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House Panel Vows Massive Boost To Enlisted Military Pay Amid Recruiting Crisis

Enlisted troops could see an unprecedented bump to their base pay in the coming years under a plan Congress unveiled Thursday that could help recruiting and retention.

The plan is the result of more than a year of study and back-and-forth with military leaders and advocates to get to the root of pervasive quality of life issues beleaguering the military by a bipartisan panel of the House Armed Services Committee. Among six recommendations addressing compensation alone included in the panel’s final report, the committee promised to write a 15% pay raise for junior enlisted troops into law next year, adding “real value” to wages.

“We intend to take all of these recommendations and put them into the national defense authorization act,” House Armed Services Committee Chairman Mike Rogers of Alabama said at a press conference during the report’s unveiling. “We intend to get that across the finish line with these recommendations. So we are going to do what is in the report.”

The panel called for increases to basic housing and food allowances stacking on top of basic pay, better compensation for military child care workers, policies to ease the burden on military spouses and making health care easier to access. It also calls for “fully funding” housing programs, noting the military has consistently failed to request enough money each year to modernize deteriorating barracks.

Lawmakers said they would implement every single recommendation included in the report, although they will face major budget constraints. Improving quality of life is critical to resolving the military’s recruiting crisis, they argued.

“Military quality of life is a central national security issue, and we can no longer ignore the clear warning signs,” Republican Rep. Don Bacon, who co-led the panel, said Thursday. “For 50 years we’ve recruited America’s best, but when you can’t, when the quality of life is down … we cannot ignore it,” he said.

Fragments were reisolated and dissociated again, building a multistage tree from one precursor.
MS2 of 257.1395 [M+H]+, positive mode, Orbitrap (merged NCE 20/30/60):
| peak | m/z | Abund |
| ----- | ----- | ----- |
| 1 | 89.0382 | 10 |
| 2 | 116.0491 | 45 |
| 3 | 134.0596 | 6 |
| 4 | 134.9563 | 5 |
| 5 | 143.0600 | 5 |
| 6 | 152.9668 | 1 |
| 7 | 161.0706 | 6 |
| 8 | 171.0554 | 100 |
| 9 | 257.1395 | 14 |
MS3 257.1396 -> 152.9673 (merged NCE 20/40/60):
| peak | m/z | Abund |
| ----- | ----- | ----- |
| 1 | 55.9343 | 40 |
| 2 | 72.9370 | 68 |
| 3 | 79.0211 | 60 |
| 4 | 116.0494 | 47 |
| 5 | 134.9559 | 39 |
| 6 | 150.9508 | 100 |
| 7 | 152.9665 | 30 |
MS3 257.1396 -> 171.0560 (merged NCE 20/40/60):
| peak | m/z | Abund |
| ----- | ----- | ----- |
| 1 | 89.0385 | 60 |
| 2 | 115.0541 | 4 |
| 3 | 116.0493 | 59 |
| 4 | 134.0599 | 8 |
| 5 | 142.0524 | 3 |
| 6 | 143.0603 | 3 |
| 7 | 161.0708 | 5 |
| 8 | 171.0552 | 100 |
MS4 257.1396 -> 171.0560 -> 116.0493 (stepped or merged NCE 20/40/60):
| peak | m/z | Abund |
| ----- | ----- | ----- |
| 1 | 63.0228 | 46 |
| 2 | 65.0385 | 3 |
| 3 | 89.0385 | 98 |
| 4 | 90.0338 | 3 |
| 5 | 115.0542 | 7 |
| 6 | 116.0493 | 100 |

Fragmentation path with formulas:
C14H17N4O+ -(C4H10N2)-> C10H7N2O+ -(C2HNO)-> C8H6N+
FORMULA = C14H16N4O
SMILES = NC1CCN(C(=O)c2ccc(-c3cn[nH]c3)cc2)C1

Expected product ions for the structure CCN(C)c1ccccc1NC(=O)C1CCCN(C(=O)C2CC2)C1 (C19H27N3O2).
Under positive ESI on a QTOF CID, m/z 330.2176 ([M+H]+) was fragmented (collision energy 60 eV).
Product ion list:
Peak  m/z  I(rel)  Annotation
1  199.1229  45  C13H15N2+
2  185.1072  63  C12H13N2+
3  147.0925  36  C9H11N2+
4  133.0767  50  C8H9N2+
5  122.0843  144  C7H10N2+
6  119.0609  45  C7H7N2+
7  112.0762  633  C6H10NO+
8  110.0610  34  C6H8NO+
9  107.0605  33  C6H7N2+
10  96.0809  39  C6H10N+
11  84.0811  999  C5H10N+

A RAND study found that roughly 25% of service members are food insecure, with most of those troops being early to mid-career enlisted personnel and mostly in the Army. Service members who lived on base were also more likely to be food insecure than those living off post.

Basic pay accounts for about 60% of a service members’ total compensation but has lagged behind inflation since 2020, according to the report. Pay increases for junior enlisted service members has also lagged behind those of more senior enlisted personnel.

The senior enlisted leaders of each service told the committee as part of its efforts to expose and solve quality of life issues in January that pay is the top issue affecting troops, the report said.

The president’s defense budget request for fiscal year 2024 included the largest troop pay raise in more than two decades at 5.2%. Congress authorized a 4.2% pay raise in the defense budget for the year prior, alongside a small increase to the separate Basic Needs Allowance.

However, members of Congress, both Republican and Democrat, have argued that the pay raises are not enough to outpace inflation and send a message to junior troops their contributions to the country are not valued.

“With inflation affecting everything from gas prices to groceries to rent, some Soldiers and their families are finding it harder to get by on the budgets they’ve set and used before,” Sgt. Maj. of the Army Michael A. Grinston said in August 2022.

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